Aleksandr Dugin calls for Russia to punish Ukraine for his daughter’s death.
The outspoken Russian ultranationalist Aleksandr Dugin called on Monday for revenge against Ukraine and for Russia to push on in its invasion, in his first comments since a car bombing killed his daughter.
The Russian authorities on Monday blamed Ukraine for organizing the killing of his daughter, Daria Dugina, on Saturday on a highway in an affluent district outside of Moscow.
Mr. Dugin, who Russian media reports said was driving in a separate car behind his daughter when the blast went off, said she had been “brutally killed by an explosion in front of my eyes.”
He said the attack was an “act of terror” that had been “carried out by the Nazi Ukrainian regime,” repeating the Kremlin’s false description of Ukraine as a Nazi state.
“Our hearts yearn for more than just revenge or retribution,” Mr. Dugin said in a statement issued by an associate, the ultraconservative business magnate Konstantin Malofeev. “We only need our victory. My daughter laid her maiden life on her altar. So win, please!”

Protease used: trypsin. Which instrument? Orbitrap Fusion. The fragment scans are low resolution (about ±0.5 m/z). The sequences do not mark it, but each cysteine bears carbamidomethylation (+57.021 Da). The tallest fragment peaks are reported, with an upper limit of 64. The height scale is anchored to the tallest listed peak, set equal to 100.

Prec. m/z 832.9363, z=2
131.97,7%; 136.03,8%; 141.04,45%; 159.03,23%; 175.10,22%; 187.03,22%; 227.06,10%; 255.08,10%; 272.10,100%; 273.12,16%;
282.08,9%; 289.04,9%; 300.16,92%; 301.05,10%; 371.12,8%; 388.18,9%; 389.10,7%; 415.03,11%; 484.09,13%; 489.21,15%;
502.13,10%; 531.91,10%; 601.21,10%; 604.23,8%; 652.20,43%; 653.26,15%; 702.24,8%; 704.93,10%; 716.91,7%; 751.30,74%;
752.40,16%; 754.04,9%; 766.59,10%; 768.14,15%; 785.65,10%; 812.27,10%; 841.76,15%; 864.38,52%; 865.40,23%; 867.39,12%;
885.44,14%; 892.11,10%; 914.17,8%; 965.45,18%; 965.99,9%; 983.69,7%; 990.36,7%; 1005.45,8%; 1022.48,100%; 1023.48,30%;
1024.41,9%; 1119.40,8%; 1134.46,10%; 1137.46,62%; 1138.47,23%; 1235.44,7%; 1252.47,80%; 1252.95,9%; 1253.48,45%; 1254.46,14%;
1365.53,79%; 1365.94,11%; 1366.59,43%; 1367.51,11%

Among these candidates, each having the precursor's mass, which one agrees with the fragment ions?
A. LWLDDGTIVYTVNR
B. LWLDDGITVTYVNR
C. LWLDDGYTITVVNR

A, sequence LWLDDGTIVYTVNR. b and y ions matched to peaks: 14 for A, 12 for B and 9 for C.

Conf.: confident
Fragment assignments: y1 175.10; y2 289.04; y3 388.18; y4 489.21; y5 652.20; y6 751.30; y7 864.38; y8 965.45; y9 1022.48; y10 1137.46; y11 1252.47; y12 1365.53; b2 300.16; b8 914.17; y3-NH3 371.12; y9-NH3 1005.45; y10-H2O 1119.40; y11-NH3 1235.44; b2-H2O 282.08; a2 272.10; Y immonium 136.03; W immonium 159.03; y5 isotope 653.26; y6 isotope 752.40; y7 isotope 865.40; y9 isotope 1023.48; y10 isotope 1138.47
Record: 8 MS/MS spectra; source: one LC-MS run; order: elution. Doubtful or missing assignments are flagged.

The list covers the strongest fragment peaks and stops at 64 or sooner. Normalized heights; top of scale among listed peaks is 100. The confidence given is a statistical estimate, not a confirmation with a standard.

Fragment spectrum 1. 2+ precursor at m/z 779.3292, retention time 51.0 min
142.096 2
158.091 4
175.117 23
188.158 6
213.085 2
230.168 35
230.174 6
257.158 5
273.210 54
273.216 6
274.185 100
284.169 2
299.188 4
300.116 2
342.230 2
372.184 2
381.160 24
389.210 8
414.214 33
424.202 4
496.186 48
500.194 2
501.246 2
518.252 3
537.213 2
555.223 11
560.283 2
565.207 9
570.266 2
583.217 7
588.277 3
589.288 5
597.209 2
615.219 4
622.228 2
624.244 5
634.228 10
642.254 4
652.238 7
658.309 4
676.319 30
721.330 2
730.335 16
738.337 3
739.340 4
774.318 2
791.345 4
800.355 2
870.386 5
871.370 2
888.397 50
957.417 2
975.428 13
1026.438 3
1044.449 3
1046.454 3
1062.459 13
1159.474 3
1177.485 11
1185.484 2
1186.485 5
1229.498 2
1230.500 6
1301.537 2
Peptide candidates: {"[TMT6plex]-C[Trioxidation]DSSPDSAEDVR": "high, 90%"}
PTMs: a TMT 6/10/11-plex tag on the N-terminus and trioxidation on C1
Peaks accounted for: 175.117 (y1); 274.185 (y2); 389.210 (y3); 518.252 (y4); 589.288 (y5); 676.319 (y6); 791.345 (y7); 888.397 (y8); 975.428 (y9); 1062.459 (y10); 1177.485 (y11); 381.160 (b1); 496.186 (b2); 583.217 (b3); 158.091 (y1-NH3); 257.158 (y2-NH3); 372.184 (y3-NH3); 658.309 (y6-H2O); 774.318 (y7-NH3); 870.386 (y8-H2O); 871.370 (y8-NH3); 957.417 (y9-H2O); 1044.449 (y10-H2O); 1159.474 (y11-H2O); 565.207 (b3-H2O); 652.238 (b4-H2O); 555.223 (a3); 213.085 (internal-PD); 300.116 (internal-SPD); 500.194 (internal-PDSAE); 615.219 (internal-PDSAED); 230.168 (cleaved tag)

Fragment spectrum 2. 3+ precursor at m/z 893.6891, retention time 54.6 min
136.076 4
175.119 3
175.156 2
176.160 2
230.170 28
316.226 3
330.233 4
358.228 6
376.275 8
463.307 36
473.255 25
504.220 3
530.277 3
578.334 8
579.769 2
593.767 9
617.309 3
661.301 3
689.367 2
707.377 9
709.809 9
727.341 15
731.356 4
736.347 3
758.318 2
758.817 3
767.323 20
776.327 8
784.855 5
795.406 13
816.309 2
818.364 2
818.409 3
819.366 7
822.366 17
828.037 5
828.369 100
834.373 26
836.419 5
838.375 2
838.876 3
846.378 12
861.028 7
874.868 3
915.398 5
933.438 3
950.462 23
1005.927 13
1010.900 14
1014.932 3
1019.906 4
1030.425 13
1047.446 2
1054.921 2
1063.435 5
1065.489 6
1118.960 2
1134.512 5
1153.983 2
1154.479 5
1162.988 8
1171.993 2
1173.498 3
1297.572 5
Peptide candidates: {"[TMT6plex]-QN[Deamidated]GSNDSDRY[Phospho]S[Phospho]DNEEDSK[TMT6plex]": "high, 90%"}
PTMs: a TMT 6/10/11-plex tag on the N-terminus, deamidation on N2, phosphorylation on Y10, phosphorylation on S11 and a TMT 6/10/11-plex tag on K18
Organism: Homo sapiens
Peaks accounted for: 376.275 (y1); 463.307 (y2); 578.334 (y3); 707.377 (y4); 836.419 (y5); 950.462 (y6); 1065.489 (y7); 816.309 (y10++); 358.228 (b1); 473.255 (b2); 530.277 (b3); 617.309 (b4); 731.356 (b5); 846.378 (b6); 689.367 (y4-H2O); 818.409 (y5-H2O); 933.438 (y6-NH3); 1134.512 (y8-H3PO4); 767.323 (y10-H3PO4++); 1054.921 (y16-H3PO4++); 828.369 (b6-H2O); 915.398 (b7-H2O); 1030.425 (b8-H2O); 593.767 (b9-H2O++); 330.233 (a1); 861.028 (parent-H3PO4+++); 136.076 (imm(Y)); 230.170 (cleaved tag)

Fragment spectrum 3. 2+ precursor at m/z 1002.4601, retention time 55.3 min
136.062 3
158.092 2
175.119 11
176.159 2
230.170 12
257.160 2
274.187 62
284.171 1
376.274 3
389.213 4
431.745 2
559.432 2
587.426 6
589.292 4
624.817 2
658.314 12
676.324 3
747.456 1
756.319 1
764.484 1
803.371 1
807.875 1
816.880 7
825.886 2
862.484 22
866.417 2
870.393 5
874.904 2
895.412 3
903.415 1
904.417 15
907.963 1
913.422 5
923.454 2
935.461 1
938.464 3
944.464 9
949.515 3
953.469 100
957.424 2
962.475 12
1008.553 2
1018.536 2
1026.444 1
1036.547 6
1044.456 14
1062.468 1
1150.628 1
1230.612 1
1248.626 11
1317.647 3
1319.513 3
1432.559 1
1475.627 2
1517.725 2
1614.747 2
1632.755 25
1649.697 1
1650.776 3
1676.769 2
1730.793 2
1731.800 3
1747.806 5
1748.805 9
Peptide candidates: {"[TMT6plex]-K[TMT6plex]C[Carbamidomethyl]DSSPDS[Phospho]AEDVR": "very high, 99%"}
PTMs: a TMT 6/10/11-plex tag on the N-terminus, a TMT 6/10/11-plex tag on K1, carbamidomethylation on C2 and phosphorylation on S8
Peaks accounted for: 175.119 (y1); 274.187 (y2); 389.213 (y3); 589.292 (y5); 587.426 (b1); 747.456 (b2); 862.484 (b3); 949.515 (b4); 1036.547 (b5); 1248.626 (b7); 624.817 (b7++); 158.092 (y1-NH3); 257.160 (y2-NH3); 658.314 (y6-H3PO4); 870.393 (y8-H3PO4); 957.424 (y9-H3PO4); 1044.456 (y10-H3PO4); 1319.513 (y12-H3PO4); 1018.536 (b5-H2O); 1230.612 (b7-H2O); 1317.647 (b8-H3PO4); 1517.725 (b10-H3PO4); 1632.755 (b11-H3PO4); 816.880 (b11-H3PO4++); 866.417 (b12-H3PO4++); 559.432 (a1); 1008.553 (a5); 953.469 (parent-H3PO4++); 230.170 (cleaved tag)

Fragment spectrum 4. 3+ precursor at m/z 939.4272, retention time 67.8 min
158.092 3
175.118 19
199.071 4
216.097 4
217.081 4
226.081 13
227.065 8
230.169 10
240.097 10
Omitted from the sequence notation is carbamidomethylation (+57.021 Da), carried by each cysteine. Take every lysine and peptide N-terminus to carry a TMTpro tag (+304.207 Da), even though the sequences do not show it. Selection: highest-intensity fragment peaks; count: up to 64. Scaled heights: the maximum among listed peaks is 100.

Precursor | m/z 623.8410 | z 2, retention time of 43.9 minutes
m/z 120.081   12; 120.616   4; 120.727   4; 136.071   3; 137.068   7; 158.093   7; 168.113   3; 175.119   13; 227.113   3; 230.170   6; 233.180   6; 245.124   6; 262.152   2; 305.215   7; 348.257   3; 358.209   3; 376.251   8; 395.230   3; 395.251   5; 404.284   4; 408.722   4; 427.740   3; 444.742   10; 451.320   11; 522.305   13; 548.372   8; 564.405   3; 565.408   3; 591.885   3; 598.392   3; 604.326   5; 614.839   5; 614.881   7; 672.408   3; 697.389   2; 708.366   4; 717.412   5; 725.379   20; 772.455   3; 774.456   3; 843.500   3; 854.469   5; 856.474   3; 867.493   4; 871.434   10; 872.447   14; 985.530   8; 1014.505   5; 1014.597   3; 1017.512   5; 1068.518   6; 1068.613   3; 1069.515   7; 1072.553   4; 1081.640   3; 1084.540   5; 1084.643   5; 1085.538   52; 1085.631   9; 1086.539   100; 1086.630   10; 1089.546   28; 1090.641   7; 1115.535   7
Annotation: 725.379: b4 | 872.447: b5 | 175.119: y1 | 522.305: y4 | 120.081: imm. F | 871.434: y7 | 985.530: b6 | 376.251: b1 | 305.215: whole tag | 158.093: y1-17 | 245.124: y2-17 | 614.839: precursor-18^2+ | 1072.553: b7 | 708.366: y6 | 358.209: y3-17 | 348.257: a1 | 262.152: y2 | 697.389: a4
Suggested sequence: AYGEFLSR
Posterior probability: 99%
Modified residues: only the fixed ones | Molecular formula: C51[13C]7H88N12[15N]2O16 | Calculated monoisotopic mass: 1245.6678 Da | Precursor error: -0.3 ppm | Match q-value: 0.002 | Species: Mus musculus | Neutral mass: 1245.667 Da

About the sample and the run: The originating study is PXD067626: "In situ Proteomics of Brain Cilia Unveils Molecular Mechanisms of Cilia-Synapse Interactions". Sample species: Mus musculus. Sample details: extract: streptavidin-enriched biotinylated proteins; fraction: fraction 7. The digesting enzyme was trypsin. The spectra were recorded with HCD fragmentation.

Mr. Dugin has often been described as “Putin’s brain,” although the relationship between the two men is opaque and, some analysts say, overstated. But Mr. Dugin has been one of the most visible proponents of the idea of an imperial Russia at the helm of a “Eurasian” civilization locked in an existential conflict in the West.
A leading advocate for the conquest of Ukraine, he recently has urged the Kremlin to escalate its assault.
Ms. Dugina shared many of her father’s views, appearing frequently on state television to promote the idea of an imperialist and aggressive Russia. Although she was not well known in Russia beyond ultranationalist and imperialist circles, she also played a role in building ties between Russia and Europe’s far right.
Last month, the British government imposed sanctions on Ms. Dugina, citing her as a “frequent and high-profile contributor of disinformation in relation to Ukraine.” The United States imposed sanctions on her in March, describing her as the chief editor of an English-language disinformation website owned by Yevgeny Prigozhin, the Russian oligarch known as “Putin’s chef.”